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The United Arab Emirates (UAE) is leading the next UN Climate Change Conference of the Parties (COP28) happening at the end of 2023, and according to its appointed president-delegate, “the world is playing catch-up” to implement emissions-reduction goals.
At the recent Atlantic Council’s Global Energy Forum held in Abu Dhabi on Saturday, Sultan Al Jaber, who also serves as the UAE Minister of Industry and Advanced Technology, said the world is “way off track” in achieving the goals of the 2015 Paris climate accords, which aimed to keep global warming to 1.5 degrees Celsius
While this may be the case, Al Jaber is hopeful that “there’s ample opportunity to accelerate new technologies and refashion old ones to reach net-zero emissions.” This milestone would represent “the greatest economic and human promise since the first Industrial Revolution,” he added.
The COP28 president-delegate also suggested a roadmap to the “transformational progress” he envisions, starting with tripling renewable energy generation by 2030, “more than doubling low-carbon hydrogen production, and supercharging investment in agriculture technology and smart water use. “
“We need to do all this in an accelerated time frame against a fast-approaching deadline,” Al Jaber said.
Small island developing states are the first to get affected by climate change, and its effects are more pronounced in these areas than ever.
This is why a number of Caribbean countries have taken their own steps in protecting themselves from the further effects of the changing climate. And one of the things they focus on is harnessing their natural resources as an alternative source of power.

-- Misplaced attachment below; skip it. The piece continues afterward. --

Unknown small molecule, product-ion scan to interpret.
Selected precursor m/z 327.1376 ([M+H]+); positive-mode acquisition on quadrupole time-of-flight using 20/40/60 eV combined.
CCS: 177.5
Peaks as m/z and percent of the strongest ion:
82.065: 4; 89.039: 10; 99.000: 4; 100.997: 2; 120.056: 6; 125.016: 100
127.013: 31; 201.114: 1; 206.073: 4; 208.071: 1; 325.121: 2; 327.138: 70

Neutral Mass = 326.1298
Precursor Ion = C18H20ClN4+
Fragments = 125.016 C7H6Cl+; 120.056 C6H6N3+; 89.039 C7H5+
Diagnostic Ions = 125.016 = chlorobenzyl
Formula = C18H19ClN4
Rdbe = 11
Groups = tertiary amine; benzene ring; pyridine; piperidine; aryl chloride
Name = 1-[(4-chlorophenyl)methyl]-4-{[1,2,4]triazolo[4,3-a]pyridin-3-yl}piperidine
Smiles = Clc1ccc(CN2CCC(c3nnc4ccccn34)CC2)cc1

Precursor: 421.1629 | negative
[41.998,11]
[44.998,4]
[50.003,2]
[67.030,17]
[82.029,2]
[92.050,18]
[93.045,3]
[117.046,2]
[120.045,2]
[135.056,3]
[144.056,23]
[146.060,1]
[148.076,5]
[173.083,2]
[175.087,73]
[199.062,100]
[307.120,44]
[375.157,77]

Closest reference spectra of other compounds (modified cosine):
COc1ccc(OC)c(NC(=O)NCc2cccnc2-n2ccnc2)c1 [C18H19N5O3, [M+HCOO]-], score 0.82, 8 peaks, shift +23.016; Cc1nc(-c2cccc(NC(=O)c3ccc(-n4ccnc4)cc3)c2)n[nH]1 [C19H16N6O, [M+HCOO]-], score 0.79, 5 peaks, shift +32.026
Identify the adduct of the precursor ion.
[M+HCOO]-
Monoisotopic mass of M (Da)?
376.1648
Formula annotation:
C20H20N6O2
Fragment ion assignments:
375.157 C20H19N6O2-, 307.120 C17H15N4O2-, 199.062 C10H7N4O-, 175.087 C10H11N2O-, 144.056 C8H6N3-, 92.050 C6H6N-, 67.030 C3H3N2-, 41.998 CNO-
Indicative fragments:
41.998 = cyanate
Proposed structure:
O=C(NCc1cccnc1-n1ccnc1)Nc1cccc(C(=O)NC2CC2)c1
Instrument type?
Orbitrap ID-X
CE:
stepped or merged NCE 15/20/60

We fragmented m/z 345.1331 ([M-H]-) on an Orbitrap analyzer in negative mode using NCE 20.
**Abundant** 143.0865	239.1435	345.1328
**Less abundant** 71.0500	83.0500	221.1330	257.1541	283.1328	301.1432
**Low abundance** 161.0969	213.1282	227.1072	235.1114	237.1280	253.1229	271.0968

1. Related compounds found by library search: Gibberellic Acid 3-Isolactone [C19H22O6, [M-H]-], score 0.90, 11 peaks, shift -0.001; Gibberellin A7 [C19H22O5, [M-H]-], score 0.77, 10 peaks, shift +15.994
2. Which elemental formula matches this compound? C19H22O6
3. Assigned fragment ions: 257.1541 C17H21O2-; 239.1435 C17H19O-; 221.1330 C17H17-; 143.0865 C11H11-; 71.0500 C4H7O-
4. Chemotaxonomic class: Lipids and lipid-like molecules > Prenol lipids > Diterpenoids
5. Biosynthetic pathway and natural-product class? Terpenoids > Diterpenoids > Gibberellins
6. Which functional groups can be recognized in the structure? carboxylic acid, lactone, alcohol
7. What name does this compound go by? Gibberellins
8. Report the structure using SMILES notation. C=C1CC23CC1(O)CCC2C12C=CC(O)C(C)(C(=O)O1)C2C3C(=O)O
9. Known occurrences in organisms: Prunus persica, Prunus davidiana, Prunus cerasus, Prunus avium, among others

BNAmericas has forecasted that the Caribbean and Latin America will lead the geothermal shift in 2023, maximizing steam sources in the region.
Utilising geothermal power requires large sources of funds to have them built; some countries get their financial help from international organisations, while others get their funds from their own programs.
In Dominica, for example, the geothermal plant is funded by the island’s Citizenship by Investment program, one of the longest-running programs in the world.
The CBI has also largely supported Dominica’s initiative to become the world’s first climate-resilient nation by funding infrastructures that can withstand hurricanes and earthquakes.
Most of these CBI-funded projects in housing, education, healthcare, and transportation are overseen and developed by MMC Development Ltd., the developing arm of Montreal Management Consultants., which has been trusted by the government of Dominica for several years now because of its unwavering service to the island. (CNG)